Wednesday, March 20, 2013

Who's in Charge: Power in Writing and Life

Somehow, thoughts of the Dylan Thomas poem, "The force that through the green fuse drives the flower" came to your mind, as you were looking at the manuscript of a client.  At first, you could not see the reason why the poem should come to you although, given the nature of the manuscript at the moment, you were pleased for the distraction.

The process of association and connection is often dreamlike, linking things in symbols or codes, providing you the sort of mystery you so often sought without realizing it when you were younger and attracted to secret code rings, elaborate text codes, invisible ink (try lemon juice, for one example), and the still sensual pleasure of "beating" a crossword puzzle.

In this case, you came to realize the Dylan Thomas poem was telling you what the manuscript--quite good up to the point where you began to wander--wanted.  The manuscript wanted a clearer focus on power, where the power came from, which way it was headed, who had it, how it was being used, how the protagonist had to learn the marital arts technique of diverting it to the direction he wished it to take.

All story is in effect a coil, wrapped about the armature of intent.  In some cases, the power is in the possession of convention, other times the elders, still other times the ruling classes.  The better stories define power by objectifying it. investing a person or thing with the power, giving the protagonist a tangible opponent.

Charles Hickman Titus, a favored professor of political science, once made a remark you remember still:  "Whenever two or more persons gather, there you find lurking in the background the politics of power."  This observation led you to consider personal politics, helping you inch along your way toward your own goal of being able to tell a story.

Your own interest in such personal uses of power led you through the corridors and lecture rooms of the social sciences buildings at UCLA, essaying courses in anthropology, sociology, and political science, the latter of which edged out anthropology as your academic minor.  

Politics excite, intrigue, frustrate, and inspire you, all excellent qualities, you reckon, to help you achieve your stated goal of a growing understanding of the dynamic of story.

Many of your earlier, plot-driven ventures had scenes in which there was at least one reversal of power, the metaphoric turning of the tide against, the gradual strengthening of the tide for.  Which character has and with conscious deliberation exerts power over another?  

Are there--can there be--benevolent dictators?  Where is the power within a democracy?  What of all the endless permutations and variations on the theme of "Who's in charge?"

In direct opposition to your attempts at greater self-control, certain things have power over you, causing you to understand you are indeed no ascetic, no Buddhist or renunciate.  You often participate in a ritual of which you've become quite fond, the Homa fire, a Vedic ritual in which Agni, the god of fire, is evoked, offered a tasty snack, flowers, water, sandalwood paste, and the like.  In Agni's fiery presence, the fire of Brahman, the ineffable aspect of divinity, is evoked further.  As a part of the ritual, you offer up thoughts, actions, intentions.  "May all this,"  the recitative goes, "be an offering to Brahman."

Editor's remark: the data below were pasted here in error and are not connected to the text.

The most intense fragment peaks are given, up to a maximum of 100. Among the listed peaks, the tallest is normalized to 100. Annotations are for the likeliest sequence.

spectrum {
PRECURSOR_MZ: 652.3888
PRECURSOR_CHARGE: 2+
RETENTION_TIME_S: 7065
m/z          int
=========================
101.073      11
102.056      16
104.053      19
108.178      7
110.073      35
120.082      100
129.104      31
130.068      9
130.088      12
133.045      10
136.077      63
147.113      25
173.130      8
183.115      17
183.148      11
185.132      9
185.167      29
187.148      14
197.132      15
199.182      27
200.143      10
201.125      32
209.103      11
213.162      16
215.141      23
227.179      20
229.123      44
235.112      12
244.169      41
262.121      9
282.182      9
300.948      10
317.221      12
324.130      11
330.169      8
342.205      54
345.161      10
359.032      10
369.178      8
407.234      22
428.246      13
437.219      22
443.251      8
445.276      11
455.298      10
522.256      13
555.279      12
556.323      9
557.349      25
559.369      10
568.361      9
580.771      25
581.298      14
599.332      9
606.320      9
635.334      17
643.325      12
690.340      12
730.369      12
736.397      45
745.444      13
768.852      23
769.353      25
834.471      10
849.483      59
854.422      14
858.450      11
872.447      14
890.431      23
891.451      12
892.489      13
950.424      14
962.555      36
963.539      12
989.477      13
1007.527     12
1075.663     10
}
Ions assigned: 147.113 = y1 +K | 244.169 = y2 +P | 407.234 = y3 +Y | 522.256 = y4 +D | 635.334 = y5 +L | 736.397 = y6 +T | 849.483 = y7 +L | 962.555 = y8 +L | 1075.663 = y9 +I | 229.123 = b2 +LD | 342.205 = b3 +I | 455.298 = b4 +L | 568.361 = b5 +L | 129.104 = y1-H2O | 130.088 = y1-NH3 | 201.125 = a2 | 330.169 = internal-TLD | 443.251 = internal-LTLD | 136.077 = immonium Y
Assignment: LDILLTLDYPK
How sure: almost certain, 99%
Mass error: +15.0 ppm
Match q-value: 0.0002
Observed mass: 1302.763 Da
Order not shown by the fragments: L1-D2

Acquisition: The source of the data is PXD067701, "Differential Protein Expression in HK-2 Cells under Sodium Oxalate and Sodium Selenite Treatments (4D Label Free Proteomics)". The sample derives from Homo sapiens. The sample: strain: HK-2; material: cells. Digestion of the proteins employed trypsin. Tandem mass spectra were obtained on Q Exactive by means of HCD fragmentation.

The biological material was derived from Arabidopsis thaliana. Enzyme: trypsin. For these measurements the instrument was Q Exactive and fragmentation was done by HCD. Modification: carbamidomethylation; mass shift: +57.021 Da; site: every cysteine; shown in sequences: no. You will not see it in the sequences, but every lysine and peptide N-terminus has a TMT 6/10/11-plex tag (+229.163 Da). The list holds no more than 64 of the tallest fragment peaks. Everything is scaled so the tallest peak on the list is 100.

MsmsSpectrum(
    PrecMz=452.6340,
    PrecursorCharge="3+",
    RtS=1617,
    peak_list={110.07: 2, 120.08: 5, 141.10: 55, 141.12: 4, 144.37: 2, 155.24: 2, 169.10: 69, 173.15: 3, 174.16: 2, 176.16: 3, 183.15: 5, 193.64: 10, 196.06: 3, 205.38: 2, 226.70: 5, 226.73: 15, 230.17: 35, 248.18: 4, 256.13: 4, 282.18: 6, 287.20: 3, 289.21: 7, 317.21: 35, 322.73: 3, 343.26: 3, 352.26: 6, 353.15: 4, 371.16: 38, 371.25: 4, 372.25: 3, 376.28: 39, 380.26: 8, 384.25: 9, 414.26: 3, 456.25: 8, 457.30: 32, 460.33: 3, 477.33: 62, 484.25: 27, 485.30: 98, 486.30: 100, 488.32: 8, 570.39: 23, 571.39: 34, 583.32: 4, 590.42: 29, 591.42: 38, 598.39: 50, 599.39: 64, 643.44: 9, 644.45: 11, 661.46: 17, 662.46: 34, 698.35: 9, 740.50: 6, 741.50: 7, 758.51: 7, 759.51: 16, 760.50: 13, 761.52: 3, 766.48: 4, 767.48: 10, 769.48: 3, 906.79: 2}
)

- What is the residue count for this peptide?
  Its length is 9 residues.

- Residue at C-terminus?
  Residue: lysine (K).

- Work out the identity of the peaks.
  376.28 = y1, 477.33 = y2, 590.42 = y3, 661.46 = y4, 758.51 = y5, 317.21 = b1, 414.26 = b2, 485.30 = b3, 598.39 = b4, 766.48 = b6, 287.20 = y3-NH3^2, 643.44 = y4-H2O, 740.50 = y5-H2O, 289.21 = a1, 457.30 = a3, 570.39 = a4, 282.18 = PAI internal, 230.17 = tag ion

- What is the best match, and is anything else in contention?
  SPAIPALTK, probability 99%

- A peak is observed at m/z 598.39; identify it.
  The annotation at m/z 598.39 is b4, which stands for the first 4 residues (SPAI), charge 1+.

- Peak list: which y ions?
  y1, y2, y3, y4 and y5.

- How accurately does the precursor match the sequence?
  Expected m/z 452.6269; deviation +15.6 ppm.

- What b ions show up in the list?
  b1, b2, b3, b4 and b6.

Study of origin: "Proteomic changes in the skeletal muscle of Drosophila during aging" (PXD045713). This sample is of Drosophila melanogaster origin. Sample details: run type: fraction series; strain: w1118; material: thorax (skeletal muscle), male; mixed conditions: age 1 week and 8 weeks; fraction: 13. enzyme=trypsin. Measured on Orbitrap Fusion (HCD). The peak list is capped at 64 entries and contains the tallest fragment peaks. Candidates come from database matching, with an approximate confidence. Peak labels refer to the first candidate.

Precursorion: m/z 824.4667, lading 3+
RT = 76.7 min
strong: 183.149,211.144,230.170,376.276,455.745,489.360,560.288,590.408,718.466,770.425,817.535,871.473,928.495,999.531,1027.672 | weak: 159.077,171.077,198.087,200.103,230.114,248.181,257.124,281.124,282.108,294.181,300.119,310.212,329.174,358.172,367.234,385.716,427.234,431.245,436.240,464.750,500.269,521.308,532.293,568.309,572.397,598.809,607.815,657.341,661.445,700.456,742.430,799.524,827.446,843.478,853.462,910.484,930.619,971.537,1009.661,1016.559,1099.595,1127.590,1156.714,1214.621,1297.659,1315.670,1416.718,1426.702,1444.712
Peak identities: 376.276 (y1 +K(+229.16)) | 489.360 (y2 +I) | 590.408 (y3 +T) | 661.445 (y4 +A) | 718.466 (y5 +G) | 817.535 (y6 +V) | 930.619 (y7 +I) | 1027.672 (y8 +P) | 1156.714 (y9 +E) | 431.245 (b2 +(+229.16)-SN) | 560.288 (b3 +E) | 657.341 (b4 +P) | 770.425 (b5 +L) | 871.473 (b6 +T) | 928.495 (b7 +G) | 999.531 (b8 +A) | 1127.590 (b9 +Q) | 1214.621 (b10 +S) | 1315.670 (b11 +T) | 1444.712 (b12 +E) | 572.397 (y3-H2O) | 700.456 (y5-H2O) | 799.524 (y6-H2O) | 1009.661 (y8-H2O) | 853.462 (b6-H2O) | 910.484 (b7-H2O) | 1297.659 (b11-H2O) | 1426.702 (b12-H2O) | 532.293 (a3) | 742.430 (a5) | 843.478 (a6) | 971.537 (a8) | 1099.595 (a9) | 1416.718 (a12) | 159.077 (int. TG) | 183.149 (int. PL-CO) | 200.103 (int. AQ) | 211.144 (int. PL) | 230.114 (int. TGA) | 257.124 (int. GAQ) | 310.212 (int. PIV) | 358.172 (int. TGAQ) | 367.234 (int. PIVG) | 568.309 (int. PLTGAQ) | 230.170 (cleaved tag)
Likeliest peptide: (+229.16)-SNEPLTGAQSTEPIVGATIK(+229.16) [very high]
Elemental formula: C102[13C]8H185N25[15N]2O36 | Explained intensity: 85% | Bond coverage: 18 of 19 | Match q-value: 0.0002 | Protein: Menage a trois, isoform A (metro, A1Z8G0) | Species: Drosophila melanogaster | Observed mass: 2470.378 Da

Good luck on that, your seriousness and intentions sincere notwithstanding.  Things do have power over you.  They distract you.  Pretty difficult, for instance, to hear J.S. Bach's The Well-Tempered Clavichord and not be absorbed by it, away from whatever you might have been doing and into deeply felt emotional connections with it.  The same holds true for many varieties of music.  Don't mention the lure of fountain pens, or pasta with clam sauce or shirts or books or note pads.  You have no trouble knowing what to give yourself for any and all gift-giving occasions or occasional splurges.

This list of things fails to include living things, your close chum, Sally, your friends, students, men and women who are your peers, your elders, your juniors, all of whom you have some sort of crush on.  If none of these had power over you, you'd have invented it and given it to them as, indeed, you have, voluntarily and involuntarily delegated power to persons, places, and things.

Only this morning, you were discussing with a student the continuing power the city of Los Angeles exerts over you, although you have not lived there since 1974, speaking of which, the place where you have lived since 1974 exerts a daily power over you, even at those precise moments when you encounter some seeming obstacle of epic proportions.

You thought of some of this briefly when you went to the Mac Store in search of a power cord for an appliance, when you saw a news item about a power outage, and when someone remarked that green was a power color for you.

In one way or another, you think about power the way you think about sex or any of the other emotional and/or physical appetites.  You hope it shows in you, your stories, your narratives, your communications.

A few weeks ago, you sat before an audience at a bookstore in Malibu, about to improvise a presentation on what your new book was about and how you'd been motivated to write it.  At your right was a table on which a potfull of chrysanthemums rested.  

Seated in the audience, a dear old pal, Lizzie, who suggestged to the master of ceremonies that she move the pot lest your gestures collide with it to the discomfort of the pot and you.  Lizzie's observations were apt, an observation of the power that surrounds and sometimes invades you, and which you would mourn with severity were it to depart.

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